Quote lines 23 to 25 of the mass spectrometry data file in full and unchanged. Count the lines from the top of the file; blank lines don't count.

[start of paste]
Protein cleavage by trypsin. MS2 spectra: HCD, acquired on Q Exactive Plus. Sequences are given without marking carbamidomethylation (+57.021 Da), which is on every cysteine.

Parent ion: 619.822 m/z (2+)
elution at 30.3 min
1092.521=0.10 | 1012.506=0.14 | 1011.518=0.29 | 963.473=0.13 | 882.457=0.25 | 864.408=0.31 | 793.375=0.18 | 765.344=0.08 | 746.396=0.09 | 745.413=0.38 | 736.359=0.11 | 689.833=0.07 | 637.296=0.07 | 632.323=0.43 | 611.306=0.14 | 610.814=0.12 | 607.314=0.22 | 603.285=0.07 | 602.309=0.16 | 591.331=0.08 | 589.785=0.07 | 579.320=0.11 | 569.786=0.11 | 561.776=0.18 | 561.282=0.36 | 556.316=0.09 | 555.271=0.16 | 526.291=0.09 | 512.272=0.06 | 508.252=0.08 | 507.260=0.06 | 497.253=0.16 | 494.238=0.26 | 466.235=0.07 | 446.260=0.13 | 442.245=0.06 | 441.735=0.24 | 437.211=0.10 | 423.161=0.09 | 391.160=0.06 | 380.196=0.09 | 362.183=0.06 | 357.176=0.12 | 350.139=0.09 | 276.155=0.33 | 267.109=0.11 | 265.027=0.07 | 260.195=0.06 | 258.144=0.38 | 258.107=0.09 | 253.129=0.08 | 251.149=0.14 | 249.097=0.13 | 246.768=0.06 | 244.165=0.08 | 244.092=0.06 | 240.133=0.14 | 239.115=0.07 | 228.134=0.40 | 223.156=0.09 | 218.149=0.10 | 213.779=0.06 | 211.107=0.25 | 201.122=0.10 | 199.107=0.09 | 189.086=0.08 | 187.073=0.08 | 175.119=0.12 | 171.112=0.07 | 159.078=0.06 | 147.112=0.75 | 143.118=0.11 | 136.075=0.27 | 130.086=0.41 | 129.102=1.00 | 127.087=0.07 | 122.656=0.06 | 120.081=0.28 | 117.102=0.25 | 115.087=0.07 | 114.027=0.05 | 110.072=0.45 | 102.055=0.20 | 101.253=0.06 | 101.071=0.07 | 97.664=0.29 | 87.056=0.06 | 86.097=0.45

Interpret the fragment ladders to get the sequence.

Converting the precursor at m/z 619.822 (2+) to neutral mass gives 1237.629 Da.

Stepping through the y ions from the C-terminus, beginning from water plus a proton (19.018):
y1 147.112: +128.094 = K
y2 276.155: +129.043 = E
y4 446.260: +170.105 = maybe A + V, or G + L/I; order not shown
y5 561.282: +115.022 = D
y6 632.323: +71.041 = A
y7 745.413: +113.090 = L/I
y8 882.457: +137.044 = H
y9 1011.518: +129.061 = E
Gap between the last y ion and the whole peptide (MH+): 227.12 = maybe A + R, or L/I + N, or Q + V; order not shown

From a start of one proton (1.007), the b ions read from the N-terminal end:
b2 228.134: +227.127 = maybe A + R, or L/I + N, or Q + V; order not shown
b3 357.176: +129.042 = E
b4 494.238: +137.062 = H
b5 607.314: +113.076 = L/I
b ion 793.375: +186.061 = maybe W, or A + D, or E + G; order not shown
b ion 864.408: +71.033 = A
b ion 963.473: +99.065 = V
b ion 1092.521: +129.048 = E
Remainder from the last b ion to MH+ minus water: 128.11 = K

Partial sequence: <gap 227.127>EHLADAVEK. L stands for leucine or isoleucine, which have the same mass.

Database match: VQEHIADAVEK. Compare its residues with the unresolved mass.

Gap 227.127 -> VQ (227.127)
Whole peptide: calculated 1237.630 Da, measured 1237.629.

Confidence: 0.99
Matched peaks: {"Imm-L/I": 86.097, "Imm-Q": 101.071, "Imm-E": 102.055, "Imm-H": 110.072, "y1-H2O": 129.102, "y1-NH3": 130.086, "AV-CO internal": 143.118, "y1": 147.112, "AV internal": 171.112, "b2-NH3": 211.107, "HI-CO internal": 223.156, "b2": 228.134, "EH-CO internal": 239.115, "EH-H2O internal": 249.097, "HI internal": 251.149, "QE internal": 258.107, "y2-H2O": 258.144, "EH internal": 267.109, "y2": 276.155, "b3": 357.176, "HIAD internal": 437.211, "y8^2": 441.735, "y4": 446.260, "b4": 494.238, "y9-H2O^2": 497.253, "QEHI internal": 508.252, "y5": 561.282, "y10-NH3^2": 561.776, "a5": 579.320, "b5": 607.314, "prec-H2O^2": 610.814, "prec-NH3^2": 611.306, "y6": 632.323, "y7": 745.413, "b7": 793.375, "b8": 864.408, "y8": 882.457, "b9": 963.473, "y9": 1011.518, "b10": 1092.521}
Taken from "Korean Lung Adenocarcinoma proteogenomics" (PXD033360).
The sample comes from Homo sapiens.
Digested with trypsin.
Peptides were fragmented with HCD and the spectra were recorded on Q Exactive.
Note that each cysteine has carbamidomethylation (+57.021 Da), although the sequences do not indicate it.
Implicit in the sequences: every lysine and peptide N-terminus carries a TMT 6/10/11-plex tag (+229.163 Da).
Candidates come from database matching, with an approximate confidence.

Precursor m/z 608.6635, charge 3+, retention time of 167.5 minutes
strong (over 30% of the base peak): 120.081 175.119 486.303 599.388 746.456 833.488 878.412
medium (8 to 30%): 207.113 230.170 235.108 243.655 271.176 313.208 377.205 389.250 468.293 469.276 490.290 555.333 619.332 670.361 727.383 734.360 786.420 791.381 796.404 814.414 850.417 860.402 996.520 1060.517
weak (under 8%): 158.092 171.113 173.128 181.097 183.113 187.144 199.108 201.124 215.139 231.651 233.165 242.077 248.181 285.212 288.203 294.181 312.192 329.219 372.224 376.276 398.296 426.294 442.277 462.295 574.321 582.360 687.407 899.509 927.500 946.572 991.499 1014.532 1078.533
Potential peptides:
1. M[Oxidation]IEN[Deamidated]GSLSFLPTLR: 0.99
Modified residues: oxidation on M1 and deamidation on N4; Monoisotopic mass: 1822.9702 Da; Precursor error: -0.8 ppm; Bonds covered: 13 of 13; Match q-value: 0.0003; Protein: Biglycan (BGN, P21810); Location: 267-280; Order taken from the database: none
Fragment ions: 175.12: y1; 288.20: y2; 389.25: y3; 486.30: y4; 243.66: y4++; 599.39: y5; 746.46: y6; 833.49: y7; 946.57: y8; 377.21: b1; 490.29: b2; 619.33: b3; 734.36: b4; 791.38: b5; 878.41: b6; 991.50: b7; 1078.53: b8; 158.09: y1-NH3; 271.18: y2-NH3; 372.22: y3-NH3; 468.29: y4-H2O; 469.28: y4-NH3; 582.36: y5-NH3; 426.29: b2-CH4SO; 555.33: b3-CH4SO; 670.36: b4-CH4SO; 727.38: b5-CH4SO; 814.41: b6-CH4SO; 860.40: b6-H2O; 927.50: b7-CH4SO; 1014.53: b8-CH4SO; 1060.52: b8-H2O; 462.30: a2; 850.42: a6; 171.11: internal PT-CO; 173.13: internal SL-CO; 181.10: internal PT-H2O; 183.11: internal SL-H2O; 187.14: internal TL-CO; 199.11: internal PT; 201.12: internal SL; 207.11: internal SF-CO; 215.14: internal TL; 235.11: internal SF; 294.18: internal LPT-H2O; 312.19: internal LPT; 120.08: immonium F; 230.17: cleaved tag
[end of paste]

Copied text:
b ion 864.408: +71.033 = A
b ion 963.473: +99.065 = V
b ion 1092.521: +129.048 = E